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Reviews by starscream57

All Reviews
  • One of the best

    I've played a lot of Left 4 Dead 2. Over 1,000 hours on the PC, and I had it for the 360 before I jumped ship to computer gaming. One of the biggest reasons I wanted to switch to PC was the ability to download new campaigns, unlike the 360 version. Unfortunately, while many custom campaigns are playable, there are also many that are forgettable. "One and done" types, if you will. 
    Devil Mountain, I am pleased to say, is one of those campaigns that does the PC version of this game, justice. 
    One of the first custom campaigns I ever played, and which has in many ways become the bar standard I hold maps to, is Haunted Forest. I'm a big fan of horror themes, and the idea of traversing in a haunted mansion and its surrounding countryside, complete with (simple) screamers, jump scares, tricks and horror homage such as the cabin with the clicking phone, has always been a favorite. And while I enjoyed those added "scary" details, they aren't necessary to make a good, or even great, campaign. Case in point, Devil Mountain.
    There are no fancy trickery or "outside the core element" concepts to Devil Mountain, but this simply shows the quality of the campaign. There's a lot to look at with this campaign, as the layout changes with each map, as does the time of day. The former is quite common among campaigns where the author attempts to "universalize" their creation and put as much variety in the campaign as possible. While I appreciate the idea of keep 4 maps in the same campaign from looking identical, sometimes the result is disjointing. Not with Devil Mountain. The campaign does a great job of creating uniqueness among each map while not looking out of place. The latter, that being the time of day changes, is an oft overlooked aspect in campaign creation, but one that creates a nice sense of time for the campaign. I don't expect every campaign to portray such a difference in time of day, and thus I never take away from a campaign which doesn't, but for those like Devil Mountain, which do, brownie points are added.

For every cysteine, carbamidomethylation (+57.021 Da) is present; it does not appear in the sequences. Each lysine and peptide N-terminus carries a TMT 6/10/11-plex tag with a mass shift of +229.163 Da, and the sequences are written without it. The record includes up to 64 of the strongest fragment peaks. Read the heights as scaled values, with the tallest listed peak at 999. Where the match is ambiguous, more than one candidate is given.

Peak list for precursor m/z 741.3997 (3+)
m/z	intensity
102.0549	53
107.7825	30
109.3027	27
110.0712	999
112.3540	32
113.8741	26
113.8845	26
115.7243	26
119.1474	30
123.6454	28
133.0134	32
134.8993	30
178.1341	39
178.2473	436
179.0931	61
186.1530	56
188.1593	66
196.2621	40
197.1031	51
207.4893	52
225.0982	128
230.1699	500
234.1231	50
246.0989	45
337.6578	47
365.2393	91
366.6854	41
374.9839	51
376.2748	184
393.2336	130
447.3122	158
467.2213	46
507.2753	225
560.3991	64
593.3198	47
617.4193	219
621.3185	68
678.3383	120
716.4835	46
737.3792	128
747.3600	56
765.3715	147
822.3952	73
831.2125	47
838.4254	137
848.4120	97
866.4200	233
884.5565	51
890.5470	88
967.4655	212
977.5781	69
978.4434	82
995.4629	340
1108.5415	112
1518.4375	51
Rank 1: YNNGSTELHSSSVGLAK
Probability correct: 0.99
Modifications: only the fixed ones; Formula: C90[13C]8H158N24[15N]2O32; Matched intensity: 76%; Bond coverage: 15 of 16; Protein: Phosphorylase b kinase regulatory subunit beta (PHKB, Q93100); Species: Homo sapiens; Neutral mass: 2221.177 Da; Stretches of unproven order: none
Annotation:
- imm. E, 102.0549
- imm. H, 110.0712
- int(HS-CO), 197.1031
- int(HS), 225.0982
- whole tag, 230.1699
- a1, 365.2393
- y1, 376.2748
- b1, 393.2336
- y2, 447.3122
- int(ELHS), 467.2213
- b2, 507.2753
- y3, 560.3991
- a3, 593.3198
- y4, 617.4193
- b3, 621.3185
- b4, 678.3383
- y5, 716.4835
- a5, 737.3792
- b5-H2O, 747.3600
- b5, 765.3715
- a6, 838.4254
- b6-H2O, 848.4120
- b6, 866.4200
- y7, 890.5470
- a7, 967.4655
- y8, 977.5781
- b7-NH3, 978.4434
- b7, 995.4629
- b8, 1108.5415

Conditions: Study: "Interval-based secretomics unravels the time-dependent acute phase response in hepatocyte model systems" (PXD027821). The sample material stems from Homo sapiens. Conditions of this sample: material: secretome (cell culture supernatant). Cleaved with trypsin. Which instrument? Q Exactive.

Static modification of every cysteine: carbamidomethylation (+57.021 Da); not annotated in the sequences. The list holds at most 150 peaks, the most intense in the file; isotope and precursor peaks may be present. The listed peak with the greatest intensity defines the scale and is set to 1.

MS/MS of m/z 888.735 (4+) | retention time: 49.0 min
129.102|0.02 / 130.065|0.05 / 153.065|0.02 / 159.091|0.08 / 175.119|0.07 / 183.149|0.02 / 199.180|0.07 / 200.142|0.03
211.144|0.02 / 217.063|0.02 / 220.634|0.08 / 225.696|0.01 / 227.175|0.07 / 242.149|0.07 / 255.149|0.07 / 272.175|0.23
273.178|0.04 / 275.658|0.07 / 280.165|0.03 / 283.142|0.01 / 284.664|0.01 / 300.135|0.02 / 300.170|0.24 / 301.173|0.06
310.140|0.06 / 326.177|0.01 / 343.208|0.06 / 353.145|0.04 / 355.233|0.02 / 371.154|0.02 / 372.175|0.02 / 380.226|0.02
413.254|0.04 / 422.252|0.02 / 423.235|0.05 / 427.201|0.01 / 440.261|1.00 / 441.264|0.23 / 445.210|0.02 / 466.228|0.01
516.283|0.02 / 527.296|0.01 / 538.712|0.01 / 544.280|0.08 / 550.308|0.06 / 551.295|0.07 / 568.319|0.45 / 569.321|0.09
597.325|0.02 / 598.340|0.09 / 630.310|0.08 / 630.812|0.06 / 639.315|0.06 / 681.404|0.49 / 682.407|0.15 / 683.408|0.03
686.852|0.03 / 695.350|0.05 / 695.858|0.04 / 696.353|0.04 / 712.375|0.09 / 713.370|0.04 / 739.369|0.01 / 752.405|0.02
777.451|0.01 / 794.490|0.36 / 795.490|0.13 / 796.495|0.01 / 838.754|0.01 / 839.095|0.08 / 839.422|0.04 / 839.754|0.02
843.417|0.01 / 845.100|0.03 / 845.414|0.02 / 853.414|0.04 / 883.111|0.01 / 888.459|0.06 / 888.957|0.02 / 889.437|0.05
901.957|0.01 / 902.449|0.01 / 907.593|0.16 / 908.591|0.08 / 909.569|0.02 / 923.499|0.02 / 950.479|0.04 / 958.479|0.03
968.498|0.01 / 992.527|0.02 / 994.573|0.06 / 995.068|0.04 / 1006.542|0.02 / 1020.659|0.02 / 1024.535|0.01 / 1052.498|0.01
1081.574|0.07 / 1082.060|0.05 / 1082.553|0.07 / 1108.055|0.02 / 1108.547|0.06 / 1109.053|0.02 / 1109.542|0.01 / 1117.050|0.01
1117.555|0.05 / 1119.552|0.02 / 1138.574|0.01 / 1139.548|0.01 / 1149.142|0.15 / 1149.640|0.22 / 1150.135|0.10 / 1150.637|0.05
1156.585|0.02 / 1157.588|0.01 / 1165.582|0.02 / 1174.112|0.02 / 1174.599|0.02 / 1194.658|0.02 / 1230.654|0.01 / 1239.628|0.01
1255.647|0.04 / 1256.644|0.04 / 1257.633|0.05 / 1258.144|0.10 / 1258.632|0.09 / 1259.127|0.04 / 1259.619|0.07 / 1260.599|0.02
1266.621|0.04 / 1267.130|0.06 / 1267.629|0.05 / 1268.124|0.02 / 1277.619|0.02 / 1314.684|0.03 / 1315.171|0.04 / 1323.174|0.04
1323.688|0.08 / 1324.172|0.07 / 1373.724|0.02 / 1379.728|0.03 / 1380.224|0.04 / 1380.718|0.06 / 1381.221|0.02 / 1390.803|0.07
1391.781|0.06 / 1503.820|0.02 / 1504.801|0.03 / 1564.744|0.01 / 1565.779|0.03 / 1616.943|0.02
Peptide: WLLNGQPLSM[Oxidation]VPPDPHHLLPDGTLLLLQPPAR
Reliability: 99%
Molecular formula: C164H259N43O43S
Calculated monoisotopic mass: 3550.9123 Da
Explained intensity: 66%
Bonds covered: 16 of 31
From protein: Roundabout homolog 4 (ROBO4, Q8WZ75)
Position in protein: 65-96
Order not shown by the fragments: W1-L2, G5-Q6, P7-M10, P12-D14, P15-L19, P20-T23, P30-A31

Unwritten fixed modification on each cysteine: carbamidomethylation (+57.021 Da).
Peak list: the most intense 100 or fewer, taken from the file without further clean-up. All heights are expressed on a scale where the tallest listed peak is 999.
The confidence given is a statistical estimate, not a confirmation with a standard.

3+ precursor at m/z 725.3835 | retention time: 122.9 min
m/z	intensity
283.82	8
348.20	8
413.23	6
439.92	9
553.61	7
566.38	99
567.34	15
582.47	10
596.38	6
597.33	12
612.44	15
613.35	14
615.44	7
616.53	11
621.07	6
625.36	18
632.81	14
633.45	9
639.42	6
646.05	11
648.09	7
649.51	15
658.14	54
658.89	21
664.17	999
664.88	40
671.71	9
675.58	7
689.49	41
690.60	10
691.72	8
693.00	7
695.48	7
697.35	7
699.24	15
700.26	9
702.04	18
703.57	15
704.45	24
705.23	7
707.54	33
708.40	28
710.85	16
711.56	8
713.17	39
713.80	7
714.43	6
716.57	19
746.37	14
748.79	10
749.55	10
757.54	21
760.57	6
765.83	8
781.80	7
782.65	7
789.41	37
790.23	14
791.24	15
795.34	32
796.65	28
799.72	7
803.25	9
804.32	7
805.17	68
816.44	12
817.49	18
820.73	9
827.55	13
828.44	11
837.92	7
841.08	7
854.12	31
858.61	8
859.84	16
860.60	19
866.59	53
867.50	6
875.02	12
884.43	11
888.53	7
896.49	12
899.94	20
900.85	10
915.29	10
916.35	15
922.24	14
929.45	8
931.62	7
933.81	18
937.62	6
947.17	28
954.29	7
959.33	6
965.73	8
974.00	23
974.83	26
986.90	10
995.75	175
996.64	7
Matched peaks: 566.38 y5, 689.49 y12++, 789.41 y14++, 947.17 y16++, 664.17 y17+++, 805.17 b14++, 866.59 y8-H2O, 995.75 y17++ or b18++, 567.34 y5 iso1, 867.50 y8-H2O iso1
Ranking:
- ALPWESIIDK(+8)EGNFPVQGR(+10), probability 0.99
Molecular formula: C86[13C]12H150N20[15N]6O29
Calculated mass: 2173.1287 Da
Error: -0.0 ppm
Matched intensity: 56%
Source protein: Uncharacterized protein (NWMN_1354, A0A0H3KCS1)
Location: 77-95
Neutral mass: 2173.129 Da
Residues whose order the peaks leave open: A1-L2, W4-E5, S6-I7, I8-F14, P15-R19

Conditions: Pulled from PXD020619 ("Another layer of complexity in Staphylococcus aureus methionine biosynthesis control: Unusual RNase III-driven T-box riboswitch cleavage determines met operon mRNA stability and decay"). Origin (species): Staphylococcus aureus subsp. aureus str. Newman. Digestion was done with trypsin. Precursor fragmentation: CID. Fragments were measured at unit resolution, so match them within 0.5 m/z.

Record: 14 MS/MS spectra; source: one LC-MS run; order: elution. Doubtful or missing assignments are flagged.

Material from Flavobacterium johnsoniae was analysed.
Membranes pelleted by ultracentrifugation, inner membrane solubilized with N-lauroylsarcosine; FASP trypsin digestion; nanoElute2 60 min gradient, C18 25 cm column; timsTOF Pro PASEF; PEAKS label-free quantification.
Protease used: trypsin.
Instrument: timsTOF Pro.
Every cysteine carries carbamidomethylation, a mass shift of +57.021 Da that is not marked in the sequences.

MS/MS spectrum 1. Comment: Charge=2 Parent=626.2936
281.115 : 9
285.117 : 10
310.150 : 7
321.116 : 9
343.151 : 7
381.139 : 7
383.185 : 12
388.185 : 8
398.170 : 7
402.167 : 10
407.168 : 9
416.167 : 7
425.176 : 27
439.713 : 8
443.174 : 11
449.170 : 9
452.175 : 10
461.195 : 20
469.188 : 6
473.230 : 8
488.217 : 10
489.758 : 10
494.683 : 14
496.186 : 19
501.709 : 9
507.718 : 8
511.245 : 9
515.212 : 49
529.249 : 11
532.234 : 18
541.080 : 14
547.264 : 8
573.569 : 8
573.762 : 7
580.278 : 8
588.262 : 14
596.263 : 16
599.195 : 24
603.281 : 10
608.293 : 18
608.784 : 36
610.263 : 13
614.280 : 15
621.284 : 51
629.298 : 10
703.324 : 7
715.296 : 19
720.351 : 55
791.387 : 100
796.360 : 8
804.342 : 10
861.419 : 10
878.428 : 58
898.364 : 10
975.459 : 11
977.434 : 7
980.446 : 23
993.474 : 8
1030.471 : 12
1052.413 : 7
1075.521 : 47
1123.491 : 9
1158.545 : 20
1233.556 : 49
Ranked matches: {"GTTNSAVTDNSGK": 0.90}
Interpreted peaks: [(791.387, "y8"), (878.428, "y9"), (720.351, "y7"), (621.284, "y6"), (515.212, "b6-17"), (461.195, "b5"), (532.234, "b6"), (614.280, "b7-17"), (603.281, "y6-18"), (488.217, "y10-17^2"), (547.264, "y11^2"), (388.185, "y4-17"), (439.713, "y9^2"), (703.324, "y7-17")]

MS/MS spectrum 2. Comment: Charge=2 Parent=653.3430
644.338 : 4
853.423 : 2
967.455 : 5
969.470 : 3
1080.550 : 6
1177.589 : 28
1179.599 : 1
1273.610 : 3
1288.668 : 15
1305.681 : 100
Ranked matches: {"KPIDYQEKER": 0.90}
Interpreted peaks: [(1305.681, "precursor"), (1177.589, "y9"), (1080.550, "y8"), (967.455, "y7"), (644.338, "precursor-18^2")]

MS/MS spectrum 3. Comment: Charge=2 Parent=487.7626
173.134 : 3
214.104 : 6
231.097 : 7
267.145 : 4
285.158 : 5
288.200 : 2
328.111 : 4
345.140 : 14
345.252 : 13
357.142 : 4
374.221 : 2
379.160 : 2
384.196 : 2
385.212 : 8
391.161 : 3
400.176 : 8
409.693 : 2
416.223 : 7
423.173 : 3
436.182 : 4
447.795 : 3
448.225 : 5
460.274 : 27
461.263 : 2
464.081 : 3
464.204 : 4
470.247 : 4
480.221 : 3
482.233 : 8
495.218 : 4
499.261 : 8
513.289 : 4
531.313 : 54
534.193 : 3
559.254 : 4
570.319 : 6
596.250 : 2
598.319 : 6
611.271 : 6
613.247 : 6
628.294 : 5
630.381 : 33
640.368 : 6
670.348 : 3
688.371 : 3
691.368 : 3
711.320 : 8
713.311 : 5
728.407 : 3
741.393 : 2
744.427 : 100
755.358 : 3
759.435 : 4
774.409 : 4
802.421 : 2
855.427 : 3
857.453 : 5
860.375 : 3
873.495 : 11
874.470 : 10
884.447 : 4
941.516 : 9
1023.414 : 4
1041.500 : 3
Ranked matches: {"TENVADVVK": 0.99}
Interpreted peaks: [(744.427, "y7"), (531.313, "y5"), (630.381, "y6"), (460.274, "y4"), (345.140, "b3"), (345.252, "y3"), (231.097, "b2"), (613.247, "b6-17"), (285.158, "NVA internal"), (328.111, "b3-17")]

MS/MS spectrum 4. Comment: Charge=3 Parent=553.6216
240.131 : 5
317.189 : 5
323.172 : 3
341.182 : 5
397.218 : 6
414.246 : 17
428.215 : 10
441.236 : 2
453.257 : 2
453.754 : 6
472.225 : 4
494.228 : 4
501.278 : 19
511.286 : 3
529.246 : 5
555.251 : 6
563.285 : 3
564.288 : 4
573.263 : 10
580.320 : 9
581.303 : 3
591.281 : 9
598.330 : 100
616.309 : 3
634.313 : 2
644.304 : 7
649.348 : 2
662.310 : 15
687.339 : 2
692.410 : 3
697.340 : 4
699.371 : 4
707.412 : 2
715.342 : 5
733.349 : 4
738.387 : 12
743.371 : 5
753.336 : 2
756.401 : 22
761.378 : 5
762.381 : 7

In terms of the campaign designs, the simple detail like the peak of the mountain getting closer with each map was very noticeable, and very smart. The walk through the forest, eventually leading up to the summit was an excellent part. The different branching paths that eventually converge, a waterfall, a pond, trees laying in different ways, all of this leads one to feel the experience of moving through a public park is authentic. 
    The finale finds the player finally finishing their ascent of the mountain and reaching one of the greatest hold out buildings I have seen in custom campaigns. I am unsure if the creator of the map custom-built this, or if it was taken from a different game (I suspect the former, but my ignorance cannot eliminate the latter), but I do know the layout and item placement was wonderful. It's a finale that manages to create both tight corners and open spaces, in addition to a stacked (ie multiple levels/flights) setting that creates a lot of options on where to hold out. I am not one for survival (I like to have "story" endings instead of just "beat the clock" endings), but I can imagine the summit top survival map is a great deal of fun. 
    In terms of performance, I experienced no issues with the graphics throughout the course of the campaign. I noticed a comment below indicating the user witnessed the black and pink missing texture file when they went underwater in a swimming pool. I cannot recall this happening, though I have seen this happen with other campaigns where the player is required to, or may accidentally fall into a large body of water. Whether or not this happens in Devil Mountain, it is inconsequential as the pool plays little role other than as an interesting map design.